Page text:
Summary: To wrap it up, here is a picture of my dashboard with what I like to call my new "instrumentation". I know it is a bit of an exaggeration to call it as instrumentation, but nevertheless, this gives me a lot of real-time data and now I know a lot more about what is going on under the hood and inside the tyres while driving. I simply love having this data. And as one can easily tell by looking at the pictures, all of this is a very simple DIY add-on stuff (after sourcing the appropriate gadgets).

    Review: My "Instrumentation" (Torque Pro/OBDII setup, TPMS etc.) and related accessories-10dashboard.jpg <br />
For me, this also takes care of the bigger issue so nicely elaborated in this classic thread: <a href=http://www.team-bhp.com/forum/owning...rade-swap.html (ARTICLE: YOUR 5 year old car : Keep, Upgrade or Swap?). My car would complete 5 years on July 31, 2015, and this new TPMS is my "anniversary gift" to the car. These new toys and the simple stuff keeps rejuvenating my interest in this otherwise fine car, and keeps me just a little bit away from the temptation to go for that 320Nm 1.6 S-Cross (although of course I would change the alloys on the spot if I were ever to fall for that temptation).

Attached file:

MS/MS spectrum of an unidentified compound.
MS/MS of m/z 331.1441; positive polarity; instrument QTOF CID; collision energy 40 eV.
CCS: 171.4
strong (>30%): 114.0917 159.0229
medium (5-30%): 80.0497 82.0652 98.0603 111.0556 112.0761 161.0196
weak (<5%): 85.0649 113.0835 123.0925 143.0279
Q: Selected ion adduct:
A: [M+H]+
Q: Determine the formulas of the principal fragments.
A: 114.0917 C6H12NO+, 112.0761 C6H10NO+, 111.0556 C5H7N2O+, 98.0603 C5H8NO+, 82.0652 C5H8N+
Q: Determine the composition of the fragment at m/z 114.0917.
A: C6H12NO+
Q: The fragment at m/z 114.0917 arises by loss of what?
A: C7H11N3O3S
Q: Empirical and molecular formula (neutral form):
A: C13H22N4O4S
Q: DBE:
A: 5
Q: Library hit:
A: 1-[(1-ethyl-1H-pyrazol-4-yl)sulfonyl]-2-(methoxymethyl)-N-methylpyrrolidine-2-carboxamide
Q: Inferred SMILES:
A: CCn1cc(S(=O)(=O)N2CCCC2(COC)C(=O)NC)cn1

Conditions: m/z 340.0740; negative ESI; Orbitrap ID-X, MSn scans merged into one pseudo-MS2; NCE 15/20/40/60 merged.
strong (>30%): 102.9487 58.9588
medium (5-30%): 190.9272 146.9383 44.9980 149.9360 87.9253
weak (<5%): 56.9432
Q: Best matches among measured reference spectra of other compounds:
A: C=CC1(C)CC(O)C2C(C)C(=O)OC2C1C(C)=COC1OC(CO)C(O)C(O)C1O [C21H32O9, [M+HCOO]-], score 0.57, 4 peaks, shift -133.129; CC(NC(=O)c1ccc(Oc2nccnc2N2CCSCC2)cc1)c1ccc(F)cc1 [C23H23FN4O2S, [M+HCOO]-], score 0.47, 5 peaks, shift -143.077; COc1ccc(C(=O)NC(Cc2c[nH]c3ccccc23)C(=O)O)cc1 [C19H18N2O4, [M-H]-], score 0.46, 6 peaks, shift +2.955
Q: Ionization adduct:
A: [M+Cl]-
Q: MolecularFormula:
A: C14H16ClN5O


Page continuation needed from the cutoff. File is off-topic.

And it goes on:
Anyways, that's all folks. Thanks a lot for reading!

    Thanks,
    -AD

    Last edited by Dr.AD : 28th July 2015 at 16:43.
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    Old 28th July 2015, 17:31   #8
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    Default Re: Review: My "Instrumentation" (Torque Pro/OBDII setup, TPMS etc.) and related accessories

    Thread moved out from the Assembly Line (The "Assembly Line" Forum section) section. Thanks for sharing!